CENTENNIAL VILLAGE APARTMENTS, Plaintiff–Respondent, v. REGINA CARSTARPHEN, Defendant–Appellant.
Defendant Regina Carstarphen appeals from a judgment of possession based on false information she allegedly provided plaintiff Centennial Village Apartments on her application for an apartment. Because plaintiff failed to prove defendant submitted a false application, we reverse.
Plaintiff operates a Section 8 project-based, federally subsidized, residential apartment complex in Camden. Defendant applied to rent an apartment in the complex in August 2011. She completed a written application in which she truthfully reported that she was employed by Walmart and was not on medical leave. Because there was no apartment available, plaintiff placed defendant's name on a waiting list.
In March 2012, plaintiff sent defendant a letter asking if she were still interested in the apartment and requesting updated information. Plaintiff also claims that it sent defendant a second letter at that time explaining its project preference for applicants employed for a minimum of six consecutive months. Defendant returned an updated questionnaire advising of her continued interest in the apartment. She denied receipt of the second letter.
In June, plaintiff advised defendant that it had an apartment for her. Plaintiff returned to sign the lease on August 22. She tendered her security deposit, paid her prorated first month's rent and was told she could move in immediately. She did not advise defendant that she had been fired from her job at Walmart two weeks before for not showing up for work. Paragraph 25 of the lease provides that giving false information to the landlord about income “or other factors considered in determining Tenant's eligibility and rent is material noncompliance with the lease subject to termination of tenancy.” On August 27, five days after she moved in, defendant requested an interim adjustment of her rent, in accordance with the complex's subsidy program, because she was no longer employed.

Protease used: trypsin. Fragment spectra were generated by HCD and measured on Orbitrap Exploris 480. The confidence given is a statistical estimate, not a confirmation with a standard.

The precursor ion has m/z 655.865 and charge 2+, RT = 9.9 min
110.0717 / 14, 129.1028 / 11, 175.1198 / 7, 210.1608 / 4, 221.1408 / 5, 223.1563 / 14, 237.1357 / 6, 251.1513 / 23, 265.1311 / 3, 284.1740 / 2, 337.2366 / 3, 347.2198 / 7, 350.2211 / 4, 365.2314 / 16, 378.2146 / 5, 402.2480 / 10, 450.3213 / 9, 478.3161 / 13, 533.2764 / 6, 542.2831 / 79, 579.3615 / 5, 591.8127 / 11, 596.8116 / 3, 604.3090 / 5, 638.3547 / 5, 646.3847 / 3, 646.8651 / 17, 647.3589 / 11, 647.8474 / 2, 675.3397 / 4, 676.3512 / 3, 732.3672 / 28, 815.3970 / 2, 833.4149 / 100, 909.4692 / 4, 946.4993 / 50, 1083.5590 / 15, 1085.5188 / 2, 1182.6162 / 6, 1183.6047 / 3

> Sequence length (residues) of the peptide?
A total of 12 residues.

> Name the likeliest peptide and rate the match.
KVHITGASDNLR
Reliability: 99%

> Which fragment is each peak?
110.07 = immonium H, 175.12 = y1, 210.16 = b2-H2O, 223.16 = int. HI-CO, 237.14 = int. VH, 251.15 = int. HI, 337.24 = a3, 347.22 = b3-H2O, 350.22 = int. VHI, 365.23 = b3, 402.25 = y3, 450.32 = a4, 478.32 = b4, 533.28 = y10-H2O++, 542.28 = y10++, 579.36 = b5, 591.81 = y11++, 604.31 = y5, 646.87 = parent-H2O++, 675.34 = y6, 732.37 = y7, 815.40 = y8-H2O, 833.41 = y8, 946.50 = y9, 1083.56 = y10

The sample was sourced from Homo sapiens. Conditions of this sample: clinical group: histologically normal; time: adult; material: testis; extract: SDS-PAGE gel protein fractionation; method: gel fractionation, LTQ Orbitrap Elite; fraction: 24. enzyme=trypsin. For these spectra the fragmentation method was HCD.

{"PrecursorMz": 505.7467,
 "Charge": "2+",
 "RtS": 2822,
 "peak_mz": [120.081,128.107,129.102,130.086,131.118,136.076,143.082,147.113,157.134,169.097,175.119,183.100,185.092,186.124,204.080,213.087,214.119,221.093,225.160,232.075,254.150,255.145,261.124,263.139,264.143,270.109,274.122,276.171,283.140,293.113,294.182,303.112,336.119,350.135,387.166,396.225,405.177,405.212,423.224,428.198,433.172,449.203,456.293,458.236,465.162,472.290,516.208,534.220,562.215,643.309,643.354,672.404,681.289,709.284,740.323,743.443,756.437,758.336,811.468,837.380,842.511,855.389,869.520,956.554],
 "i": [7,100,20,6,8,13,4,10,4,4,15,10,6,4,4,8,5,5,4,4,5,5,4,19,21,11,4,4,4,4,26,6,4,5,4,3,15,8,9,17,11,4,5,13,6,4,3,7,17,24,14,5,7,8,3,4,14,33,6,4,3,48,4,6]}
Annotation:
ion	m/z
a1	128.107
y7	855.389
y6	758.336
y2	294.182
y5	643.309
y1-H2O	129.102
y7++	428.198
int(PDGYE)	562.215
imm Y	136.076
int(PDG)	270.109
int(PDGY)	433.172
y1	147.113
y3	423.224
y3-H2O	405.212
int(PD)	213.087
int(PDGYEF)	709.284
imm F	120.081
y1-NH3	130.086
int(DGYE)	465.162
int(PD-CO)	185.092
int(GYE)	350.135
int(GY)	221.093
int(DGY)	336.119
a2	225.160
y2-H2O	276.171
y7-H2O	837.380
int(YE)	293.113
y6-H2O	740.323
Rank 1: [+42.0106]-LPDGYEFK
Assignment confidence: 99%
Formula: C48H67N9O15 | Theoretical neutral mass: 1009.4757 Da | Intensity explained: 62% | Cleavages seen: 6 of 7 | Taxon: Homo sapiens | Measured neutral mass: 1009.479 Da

Plaintiff sent defendant a notice to cease advising that she was in violation of her lease. The notice stated:
Specifically, you have provided management with false information on your Rental Application in that you stated you had been employed at Wal–Mart and you were on “medical leave.” Upon further investigation by the landlord it has been determined that you were fired and not on medical leave.
Had you been truthful in providing the correct information, your landlord would have obtained a landlord verification and an accurate status of your residency which would have affected its decision to rent the property to you.
You must come to the rental office within 5 days and amend your application to provide the correct and truthful information. This is your formal notice that if you fail to comply with this notice to cease, we will have no alternative but to terminate your lease.
Defendant wrote to plaintiff advising that the information on her application was truthful and requesting that the landlord advise her of the information it claimed she falsified. Plaintiff responded by sending defendant a notice terminating her tenancy repeating verbatim the language quoted above. Plaintiff thereafter filed its complaint for possession alleging that defendant had violated the terms and conditions of the lease by providing “false information on her rental application.”